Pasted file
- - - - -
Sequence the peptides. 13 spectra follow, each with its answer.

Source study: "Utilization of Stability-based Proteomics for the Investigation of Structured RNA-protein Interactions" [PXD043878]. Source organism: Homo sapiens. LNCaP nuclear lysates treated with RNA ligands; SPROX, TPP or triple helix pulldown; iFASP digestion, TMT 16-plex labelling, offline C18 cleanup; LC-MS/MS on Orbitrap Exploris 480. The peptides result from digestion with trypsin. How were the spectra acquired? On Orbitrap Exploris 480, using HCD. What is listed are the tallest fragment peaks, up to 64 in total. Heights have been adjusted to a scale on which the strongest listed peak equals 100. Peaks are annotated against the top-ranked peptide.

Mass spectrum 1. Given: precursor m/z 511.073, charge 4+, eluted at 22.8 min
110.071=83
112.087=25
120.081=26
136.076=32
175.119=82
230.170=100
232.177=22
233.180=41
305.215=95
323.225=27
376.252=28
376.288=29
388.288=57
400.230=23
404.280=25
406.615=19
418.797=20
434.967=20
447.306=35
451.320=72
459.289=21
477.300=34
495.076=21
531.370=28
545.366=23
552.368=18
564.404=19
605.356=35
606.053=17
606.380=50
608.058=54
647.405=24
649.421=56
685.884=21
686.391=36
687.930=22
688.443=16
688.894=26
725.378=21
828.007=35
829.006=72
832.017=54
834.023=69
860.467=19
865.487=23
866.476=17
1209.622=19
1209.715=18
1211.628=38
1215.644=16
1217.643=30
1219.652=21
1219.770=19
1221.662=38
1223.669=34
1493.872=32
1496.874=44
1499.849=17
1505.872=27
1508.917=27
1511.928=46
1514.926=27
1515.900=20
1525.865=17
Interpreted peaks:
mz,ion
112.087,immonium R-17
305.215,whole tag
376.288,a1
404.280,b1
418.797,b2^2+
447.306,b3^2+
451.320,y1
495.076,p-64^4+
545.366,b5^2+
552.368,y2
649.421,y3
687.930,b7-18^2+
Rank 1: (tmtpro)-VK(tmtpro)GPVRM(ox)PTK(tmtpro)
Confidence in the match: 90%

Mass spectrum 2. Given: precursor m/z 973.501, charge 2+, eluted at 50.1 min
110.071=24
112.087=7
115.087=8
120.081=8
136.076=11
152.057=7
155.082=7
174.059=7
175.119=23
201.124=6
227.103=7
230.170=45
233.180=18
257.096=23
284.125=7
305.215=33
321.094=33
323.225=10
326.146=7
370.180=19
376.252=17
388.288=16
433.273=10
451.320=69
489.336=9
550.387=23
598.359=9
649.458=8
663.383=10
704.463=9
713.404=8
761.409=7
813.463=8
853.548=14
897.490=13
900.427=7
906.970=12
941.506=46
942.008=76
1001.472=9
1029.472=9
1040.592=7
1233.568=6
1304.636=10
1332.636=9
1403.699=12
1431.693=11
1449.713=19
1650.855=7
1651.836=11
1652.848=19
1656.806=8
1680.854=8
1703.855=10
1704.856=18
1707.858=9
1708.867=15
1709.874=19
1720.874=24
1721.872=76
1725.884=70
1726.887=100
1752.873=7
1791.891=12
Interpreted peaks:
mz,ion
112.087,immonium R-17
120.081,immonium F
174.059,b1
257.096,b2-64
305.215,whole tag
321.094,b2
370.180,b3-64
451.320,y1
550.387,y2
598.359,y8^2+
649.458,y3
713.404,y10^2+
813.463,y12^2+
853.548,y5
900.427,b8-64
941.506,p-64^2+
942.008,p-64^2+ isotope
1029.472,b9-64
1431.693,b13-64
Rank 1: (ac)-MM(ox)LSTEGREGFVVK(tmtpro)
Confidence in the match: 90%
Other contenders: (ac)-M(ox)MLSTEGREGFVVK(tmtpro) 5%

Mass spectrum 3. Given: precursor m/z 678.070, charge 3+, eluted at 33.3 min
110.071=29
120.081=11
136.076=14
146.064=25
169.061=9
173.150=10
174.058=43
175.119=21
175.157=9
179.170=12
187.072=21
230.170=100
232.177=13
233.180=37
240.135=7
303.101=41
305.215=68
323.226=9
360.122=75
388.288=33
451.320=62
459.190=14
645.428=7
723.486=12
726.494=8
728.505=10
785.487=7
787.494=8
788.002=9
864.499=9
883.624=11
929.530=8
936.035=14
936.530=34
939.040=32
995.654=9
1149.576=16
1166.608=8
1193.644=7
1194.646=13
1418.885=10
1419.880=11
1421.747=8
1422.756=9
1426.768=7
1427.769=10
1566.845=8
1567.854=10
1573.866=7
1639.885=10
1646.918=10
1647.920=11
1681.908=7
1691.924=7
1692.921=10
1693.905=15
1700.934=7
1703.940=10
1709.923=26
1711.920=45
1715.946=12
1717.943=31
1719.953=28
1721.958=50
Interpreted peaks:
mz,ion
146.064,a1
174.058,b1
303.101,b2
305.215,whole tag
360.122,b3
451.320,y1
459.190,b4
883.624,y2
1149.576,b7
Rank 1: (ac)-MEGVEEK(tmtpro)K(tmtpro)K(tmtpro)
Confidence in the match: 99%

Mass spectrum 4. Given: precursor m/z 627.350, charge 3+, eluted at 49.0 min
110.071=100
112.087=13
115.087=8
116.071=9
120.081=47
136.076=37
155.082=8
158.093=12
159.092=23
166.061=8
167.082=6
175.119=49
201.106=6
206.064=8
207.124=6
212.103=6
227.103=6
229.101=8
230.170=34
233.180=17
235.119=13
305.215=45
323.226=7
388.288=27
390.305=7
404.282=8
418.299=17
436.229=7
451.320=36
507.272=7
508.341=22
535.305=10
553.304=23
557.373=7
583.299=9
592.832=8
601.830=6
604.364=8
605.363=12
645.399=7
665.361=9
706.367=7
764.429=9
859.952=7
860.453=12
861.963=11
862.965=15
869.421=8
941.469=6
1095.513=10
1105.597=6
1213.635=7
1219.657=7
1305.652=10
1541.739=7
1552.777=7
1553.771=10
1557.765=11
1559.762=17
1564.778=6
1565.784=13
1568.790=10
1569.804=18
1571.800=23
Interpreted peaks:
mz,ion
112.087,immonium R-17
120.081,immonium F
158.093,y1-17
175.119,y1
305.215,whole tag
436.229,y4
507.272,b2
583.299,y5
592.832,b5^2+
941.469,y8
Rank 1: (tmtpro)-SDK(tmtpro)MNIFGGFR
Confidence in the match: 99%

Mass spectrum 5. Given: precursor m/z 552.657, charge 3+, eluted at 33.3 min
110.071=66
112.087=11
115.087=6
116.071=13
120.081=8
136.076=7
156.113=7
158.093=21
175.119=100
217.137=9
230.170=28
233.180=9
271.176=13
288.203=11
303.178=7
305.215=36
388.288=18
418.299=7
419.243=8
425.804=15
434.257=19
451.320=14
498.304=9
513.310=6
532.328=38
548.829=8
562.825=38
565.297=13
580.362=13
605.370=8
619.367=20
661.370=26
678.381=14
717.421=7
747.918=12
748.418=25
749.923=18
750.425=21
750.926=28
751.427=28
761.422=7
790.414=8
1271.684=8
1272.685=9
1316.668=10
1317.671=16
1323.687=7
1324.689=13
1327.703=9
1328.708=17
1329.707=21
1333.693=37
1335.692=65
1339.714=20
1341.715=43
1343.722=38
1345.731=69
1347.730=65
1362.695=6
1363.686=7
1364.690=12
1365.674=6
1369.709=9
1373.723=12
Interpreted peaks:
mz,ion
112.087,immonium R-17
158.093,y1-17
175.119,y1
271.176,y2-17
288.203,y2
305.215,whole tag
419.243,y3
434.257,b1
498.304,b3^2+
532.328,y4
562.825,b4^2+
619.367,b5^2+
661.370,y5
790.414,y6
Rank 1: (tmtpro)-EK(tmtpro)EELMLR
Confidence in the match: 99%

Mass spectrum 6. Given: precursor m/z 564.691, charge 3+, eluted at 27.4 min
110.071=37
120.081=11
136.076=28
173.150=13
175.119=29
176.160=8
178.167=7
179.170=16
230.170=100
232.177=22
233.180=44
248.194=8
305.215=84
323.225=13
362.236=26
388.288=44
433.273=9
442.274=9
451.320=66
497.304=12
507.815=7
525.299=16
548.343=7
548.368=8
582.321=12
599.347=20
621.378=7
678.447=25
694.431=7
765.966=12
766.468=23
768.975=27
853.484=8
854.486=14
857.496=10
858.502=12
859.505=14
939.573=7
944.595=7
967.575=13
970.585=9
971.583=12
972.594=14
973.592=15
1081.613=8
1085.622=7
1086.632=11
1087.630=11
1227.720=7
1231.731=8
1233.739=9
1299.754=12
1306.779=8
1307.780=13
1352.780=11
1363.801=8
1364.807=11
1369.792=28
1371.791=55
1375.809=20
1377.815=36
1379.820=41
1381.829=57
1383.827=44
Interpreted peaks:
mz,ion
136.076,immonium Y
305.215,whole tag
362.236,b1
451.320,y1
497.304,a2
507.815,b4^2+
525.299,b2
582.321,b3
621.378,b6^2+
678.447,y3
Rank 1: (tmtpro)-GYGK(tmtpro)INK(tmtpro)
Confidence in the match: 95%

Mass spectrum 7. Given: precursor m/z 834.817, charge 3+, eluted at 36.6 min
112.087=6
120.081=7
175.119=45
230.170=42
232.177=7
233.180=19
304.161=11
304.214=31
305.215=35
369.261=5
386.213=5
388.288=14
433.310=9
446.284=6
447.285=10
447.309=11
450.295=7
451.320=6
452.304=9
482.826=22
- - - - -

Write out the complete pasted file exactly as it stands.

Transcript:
Sequence the peptides. 13 spectra follow, each with its answer.

Source study: "Utilization of Stability-based Proteomics for the Investigation of Structured RNA-protein Interactions" [PXD043878]. Source organism: Homo sapiens. LNCaP nuclear lysates treated with RNA ligands; SPROX, TPP or triple helix pulldown; iFASP digestion, TMT 16-plex labelling, offline C18 cleanup; LC-MS/MS on Orbitrap Exploris 480. The peptides result from digestion with trypsin. How were the spectra acquired? On Orbitrap Exploris 480, using HCD. What is listed are the tallest fragment peaks, up to 64 in total. Heights have been adjusted to a scale on which the strongest listed peak equals 100. Peaks are annotated against the top-ranked peptide.

Mass spectrum 1. Given: precursor m/z 511.073, charge 4+, eluted at 22.8 min
110.071=83
112.087=25
120.081=26
136.076=32
175.119=82
230.170=100
232.177=22
233.180=41
305.215=95
323.225=27
376.252=28
376.288=29
388.288=57
400.230=23
404.280=25
406.615=19
418.797=20
434.967=20
447.306=35
451.320=72
459.289=21
477.300=34
495.076=21
531.370=28
545.366=23
552.368=18
564.404=19
605.356=35
606.053=17
606.380=50
608.058=54
647.405=24
649.421=56
685.884=21
686.391=36
687.930=22
688.443=16
688.894=26
725.378=21
828.007=35
829.006=72
832.017=54
834.023=69
860.467=19
865.487=23
866.476=17
1209.622=19
1209.715=18
1211.628=38
1215.644=16
1217.643=30
1219.652=21
1219.770=19
1221.662=38
1223.669=34
1493.872=32
1496.874=44
1499.849=17
1505.872=27
1508.917=27
1511.928=46
1514.926=27
1515.900=20
1525.865=17
Interpreted peaks:
mz,ion
112.087,immonium R-17
305.215,whole tag
376.288,a1
404.280,b1
418.797,b2^2+
447.306,b3^2+
451.320,y1
495.076,p-64^4+
545.366,b5^2+
552.368,y2
649.421,y3
687.930,b7-18^2+
Rank 1: (tmtpro)-VK(tmtpro)GPVRM(ox)PTK(tmtpro)
Confidence in the match: 90%

Mass spectrum 2. Given: precursor m/z 973.501, charge 2+, eluted at 50.1 min
110.071=24
112.087=7
115.087=8
120.081=8
136.076=11
152.057=7
155.082=7
174.059=7
175.119=23
201.124=6
227.103=7
230.170=45
233.180=18
257.096=23
284.125=7
305.215=33
321.094=33
323.225=10
326.146=7
370.180=19
376.252=17
388.288=16
433.273=10
451.320=69
489.336=9
550.387=23
598.359=9
649.458=8
663.383=10
704.463=9
713.404=8
761.409=7
813.463=8
853.548=14
897.490=13
900.427=7
906.970=12
941.506=46
942.008=76
1001.472=9
1029.472=9
1040.592=7
1233.568=6
1304.636=10
1332.636=9
1403.699=12
1431.693=11
1449.713=19
1650.855=7
1651.836=11
1652.848=19
1656.806=8
1680.854=8
1703.855=10
1704.856=18
1707.858=9
1708.867=15
1709.874=19
1720.874=24
1721.872=76
1725.884=70
1726.887=100
1752.873=7
1791.891=12
Interpreted peaks:
mz,ion
112.087,immonium R-17
120.081,immonium F
174.059,b1
257.096,b2-64
305.215,whole tag
321.094,b2
370.180,b3-64
451.320,y1
550.387,y2
598.359,y8^2+
649.458,y3
713.404,y10^2+
813.463,y12^2+
853.548,y5
900.427,b8-64
941.506,p-64^2+
942.008,p-64^2+ isotope
1029.472,b9-64
1431.693,b13-64
Rank 1: (ac)-MM(ox)LSTEGREGFVVK(tmtpro)
Confidence in the match: 90%
Other contenders: (ac)-M(ox)MLSTEGREGFVVK(tmtpro) 5%

Mass spectrum 3. Given: precursor m/z 678.070, charge 3+, eluted at 33.3 min
110.071=29
120.081=11
136.076=14
146.064=25
169.061=9
173.150=10
174.058=43
175.119=21
175.157=9
179.170=12
187.072=21
230.170=100
232.177=13
233.180=37
240.135=7
303.101=41
305.215=68
323.226=9
360.122=75
388.288=33
451.320=62
459.190=14
645.428=7
723.486=12
726.494=8
728.505=10
785.487=7
787.494=8
788.002=9
864.499=9
883.624=11
929.530=8
936.035=14
936.530=34
939.040=32
995.654=9
1149.576=16
1166.608=8
1193.644=7
1194.646=13
1418.885=10
1419.880=11
1421.747=8
1422.756=9
1426.768=7
1427.769=10
1566.845=8
1567.854=10
1573.866=7
1639.885=10
1646.918=10
1647.920=11
1681.908=7
1691.924=7
1692.921=10
1693.905=15
1700.934=7
1703.940=10
1709.923=26
1711.920=45
1715.946=12
1717.943=31
1719.953=28
1721.958=50
Interpreted peaks:
mz,ion
146.064,a1
174.058,b1
303.101,b2
305.215,whole tag
360.122,b3
451.320,y1
459.190,b4
883.624,y2
1149.576,b7
Rank 1: (ac)-MEGVEEK(tmtpro)K(tmtpro)K(tmtpro)
Confidence in the match: 99%

Mass spectrum 4. Given: precursor m/z 627.350, charge 3+, eluted at 49.0 min
110.071=100
112.087=13
115.087=8
116.071=9
120.081=47
136.076=37
155.082=8
158.093=12
159.092=23
166.061=8
167.082=6
175.119=49
201.106=6
206.064=8
207.124=6
212.103=6
227.103=6
229.101=8
230.170=34
233.180=17
235.119=13
305.215=45
323.226=7
388.288=27
390.305=7
404.282=8
418.299=17
436.229=7
451.320=36
507.272=7
508.341=22
535.305=10
553.304=23
557.373=7
583.299=9
592.832=8
601.830=6
604.364=8
605.363=12
645.399=7
665.361=9
706.367=7
764.429=9
859.952=7
860.453=12
861.963=11
862.965=15
869.421=8
941.469=6
1095.513=10
1105.597=6
1213.635=7
1219.657=7
1305.652=10
1541.739=7
1552.777=7
1553.771=10
1557.765=11
1559.762=17
1564.778=6
1565.784=13
1568.790=10
1569.804=18
1571.800=23
Interpreted peaks:
mz,ion
112.087,immonium R-17
120.081,immonium F
158.093,y1-17
175.119,y1
305.215,whole tag
436.229,y4
507.272,b2
583.299,y5
592.832,b5^2+
941.469,y8
Rank 1: (tmtpro)-SDK(tmtpro)MNIFGGFR
Confidence in the match: 99%

Mass spectrum 5. Given: precursor m/z 552.657, charge 3+, eluted at 33.3 min
110.071=66
112.087=11
115.087=6
116.071=13
120.081=8
136.076=7
156.113=7
158.093=21
175.119=100
217.137=9
230.170=28
233.180=9
271.176=13
288.203=11
303.178=7
305.215=36
388.288=18
418.299=7
419.243=8
425.804=15
434.257=19
451.320=14
498.304=9
513.310=6
532.328=38
548.829=8
562.825=38
565.297=13
580.362=13
605.370=8
619.367=20
661.370=26
678.381=14
717.421=7
747.918=12
748.418=25
749.923=18
750.425=21
750.926=28
751.427=28
761.422=7
790.414=8
1271.684=8
1272.685=9
1316.668=10
1317.671=16
1323.687=7
1324.689=13
1327.703=9
1328.708=17
1329.707=21
1333.693=37
1335.692=65
1339.714=20
1341.715=43
1343.722=38
1345.731=69
1347.730=65
1362.695=6
1363.686=7
1364.690=12
1365.674=6
1369.709=9
1373.723=12
Interpreted peaks:
mz,ion
112.087,immonium R-17
158.093,y1-17
175.119,y1
271.176,y2-17
288.203,y2
305.215,whole tag
419.243,y3
434.257,b1
498.304,b3^2+
532.328,y4
562.825,b4^2+
619.367,b5^2+
661.370,y5
790.414,y6
Rank 1: (tmtpro)-EK(tmtpro)EELMLR
Confidence in the match: 99%

Mass spectrum 6. Given: precursor m/z 564.691, charge 3+, eluted at 27.4 min
110.071=37
120.081=11
136.076=28
173.150=13
175.119=29
176.160=8
178.167=7
179.170=16
230.170=100
232.177=22
233.180=44
248.194=8
305.215=84
323.225=13
362.236=26
388.288=44
433.273=9
442.274=9
451.320=66
497.304=12
507.815=7
525.299=16
548.343=7
548.368=8
582.321=12
599.347=20
621.378=7
678.447=25
694.431=7
765.966=12
766.468=23
768.975=27
853.484=8
854.486=14
857.496=10
858.502=12
859.505=14
939.573=7
944.595=7
967.575=13
970.585=9
971.583=12
972.594=14
973.592=15
1081.613=8
1085.622=7
1086.632=11
1087.630=11
1227.720=7
1231.731=8
1233.739=9
1299.754=12
1306.779=8
1307.780=13
1352.780=11
1363.801=8
1364.807=11
1369.792=28
1371.791=55
1375.809=20
1377.815=36
1379.820=41
1381.829=57
1383.827=44
Interpreted peaks:
mz,ion
136.076,immonium Y
305.215,whole tag
362.236,b1
451.320,y1
497.304,a2
507.815,b4^2+
525.299,b2
582.321,b3
621.378,b6^2+
678.447,y3
Rank 1: (tmtpro)-GYGK(tmtpro)INK(tmtpro)
Confidence in the match: 95%

Mass spectrum 7. Given: precursor m/z 834.817, charge 3+, eluted at 36.6 min
112.087=6
120.081=7
175.119=45
230.170=42
232.177=7
233.180=19
304.161=11
304.214=31
305.215=35
369.261=5
386.213=5
388.288=14
433.310=9
446.284=6
447.285=10
447.309=11
450.295=7
451.320=6
452.304=9
482.826=22